Many plan sponsors and plan committees members (i.e., plan fiduciaries) don’t realize that they are fiduciaries, or they don’t fully appreciate a fiduciary’s personal liability, says Brian Lakkides, managing director for Fiduciary Plan Governance LLC. Lakkides, along with other plan compliance experts, took a deep dive into fiduciary liability and education during the second day of the 2014 NAPA 401(k) Summit, hosted by the National Association of Plan Advisers (NAPA) in New Orleans.
It will be important for advisers to track the impact of new fiduciary rules on contracts with service providers that may gain fiduciary liability under rule changes from the Department of Labor (DOL) and other regulatory groups. Equally important is providing education for sponsor and plan committee clients on the basics of fiduciary liability and responsibility.
The DOL is considering expanding the definition of fiduciary to cover more types of service providers and advice relationships (see “New Restrictions Loom for IRA Rollovers”). Alongside other federal regulatory bodies such as the Securities and Exchange Commission (SEC), the DOL expressed concern that converging business models and the widening use of technology may cause conflicts of interest not currently addressed by the Employee Retirement Income Security Act (ERISA) and other regulations.
While the pending rule changes have created endless speculation and discussion among advisers and broker/dealers, Lakkides says, corporate staff and executives are simply too busy with daily responsibilities to follow the matter closely. And many sponsors don’t even fully understand existing service provider agreements that determine how their plans are run and what expenses are paid, let alone the minutiae of how new conflict of interest rules and prohibited transaction provisions might change those agreements.
Using statistics from Koski Research and Charles Schwab, Lakkides says 30% of senior finance and human resources executives believe their company’s 401(k) plan is free to administer. Nearly 70% of participants believe the same, he says.
“We’ve found that most plans in this still-distorted marketplace are paying 20% to 60% more than necessary compared to plan services being priced using a fully transparent cost-plus methodology,” Lakkides explains. “It is part of the adviser’s value proposition to help cut down on those percentages.”
Lakkides says the problem stems in part from the “delegation fallacy,” which emerges from ERISA provisions that require plan fiduciaries who lack the expertise and capabilities required to carry out fiduciary duties to “engage experts who have the requisite skill, knowledge and experience needed by the plan.”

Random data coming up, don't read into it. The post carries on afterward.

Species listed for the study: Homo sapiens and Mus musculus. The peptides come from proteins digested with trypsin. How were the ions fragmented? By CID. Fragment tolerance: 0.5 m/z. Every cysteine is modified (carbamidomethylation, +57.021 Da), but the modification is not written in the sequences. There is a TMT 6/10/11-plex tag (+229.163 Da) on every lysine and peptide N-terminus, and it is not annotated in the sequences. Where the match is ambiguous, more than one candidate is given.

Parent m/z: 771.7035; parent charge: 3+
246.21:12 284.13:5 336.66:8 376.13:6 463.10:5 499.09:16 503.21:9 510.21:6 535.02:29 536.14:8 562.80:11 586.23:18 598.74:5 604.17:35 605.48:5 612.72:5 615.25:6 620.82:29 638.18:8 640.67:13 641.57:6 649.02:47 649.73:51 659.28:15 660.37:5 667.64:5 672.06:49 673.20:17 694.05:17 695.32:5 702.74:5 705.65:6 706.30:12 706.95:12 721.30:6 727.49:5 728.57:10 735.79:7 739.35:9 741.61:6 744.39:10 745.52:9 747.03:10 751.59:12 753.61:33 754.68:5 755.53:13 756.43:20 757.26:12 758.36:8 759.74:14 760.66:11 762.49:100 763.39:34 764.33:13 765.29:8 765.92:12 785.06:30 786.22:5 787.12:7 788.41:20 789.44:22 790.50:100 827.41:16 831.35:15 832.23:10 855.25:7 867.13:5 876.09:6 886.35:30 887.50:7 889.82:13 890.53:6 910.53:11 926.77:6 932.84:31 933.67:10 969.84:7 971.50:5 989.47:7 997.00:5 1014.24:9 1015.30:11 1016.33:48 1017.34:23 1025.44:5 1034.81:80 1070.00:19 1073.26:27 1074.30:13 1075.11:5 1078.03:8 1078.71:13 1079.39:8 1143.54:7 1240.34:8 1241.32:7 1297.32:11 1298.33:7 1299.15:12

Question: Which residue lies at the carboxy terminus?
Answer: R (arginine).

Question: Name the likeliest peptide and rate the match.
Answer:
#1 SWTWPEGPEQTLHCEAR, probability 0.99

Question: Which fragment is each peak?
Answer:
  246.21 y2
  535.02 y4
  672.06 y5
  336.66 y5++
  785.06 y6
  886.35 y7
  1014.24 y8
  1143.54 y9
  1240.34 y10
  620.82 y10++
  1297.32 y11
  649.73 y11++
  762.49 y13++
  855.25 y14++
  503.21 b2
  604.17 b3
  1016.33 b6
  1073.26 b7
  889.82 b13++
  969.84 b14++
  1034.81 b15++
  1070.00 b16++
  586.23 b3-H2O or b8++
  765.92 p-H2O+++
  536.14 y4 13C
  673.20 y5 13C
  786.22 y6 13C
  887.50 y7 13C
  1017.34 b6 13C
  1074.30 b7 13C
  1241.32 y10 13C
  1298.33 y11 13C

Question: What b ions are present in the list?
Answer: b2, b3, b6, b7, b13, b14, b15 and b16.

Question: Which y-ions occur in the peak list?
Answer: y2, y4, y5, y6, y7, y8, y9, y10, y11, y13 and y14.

Many sponsors and other fiduciaries interpret these provisions to mean that, by outsourcing administrative work related to monitoring plan performance and expenses—as many decide to do—fiduciaries thereby outsource the related liability. This is simply untrue, Lakkides says, yet many sponsors believe they can turn completely away from daily plan administration once these functions have been outsourced.
“While you can outsource your responsibility for conducting certain functional elements of your fiduciary duty, you can never fully discharge the fundamental responsibility of ‘surveillance and oversight’ and the ‘avoidance of conflicts of interest,’” Lakkides says. “So you remain liable to a large extent for the services you outsource.”
This is true under all the most familiar fiduciary outsourcing arrangements, he says, such as 3(16), 3(21) and 3(38). These may help a sponsor reduce certain liabilities and should save substantial time and energy in compliance efforts, but the fundamental liability of surveillance and oversight remains. It is also critical for fiduciaries to understand co-liability provisions under ERISA, he says, which can hold “innocent” fiduciaries liable for breaches by other named or unnamed fiduciaries.
Another common misunderstanding among plan sponsors, Lakkides says, is what the ERISA “prudent man” rule implies about the level of expertise required of fiduciaries. Many sponsors take this standard to mean plan-related decisions must be made by someone as prudent as the average person: in other words, they must carefully consider the decision, but are not necessarily expected to grasp all the factors or potential outcomes.
Again, not so, says Lakkides. ERISA’s prudence standard is not that of a prudent layperson, but rather that of a prudent person dealing frequently with retirement plan matters. The bottom line is, plan trustees and committee members must be as prudent as the average fiduciary expert—not the average person.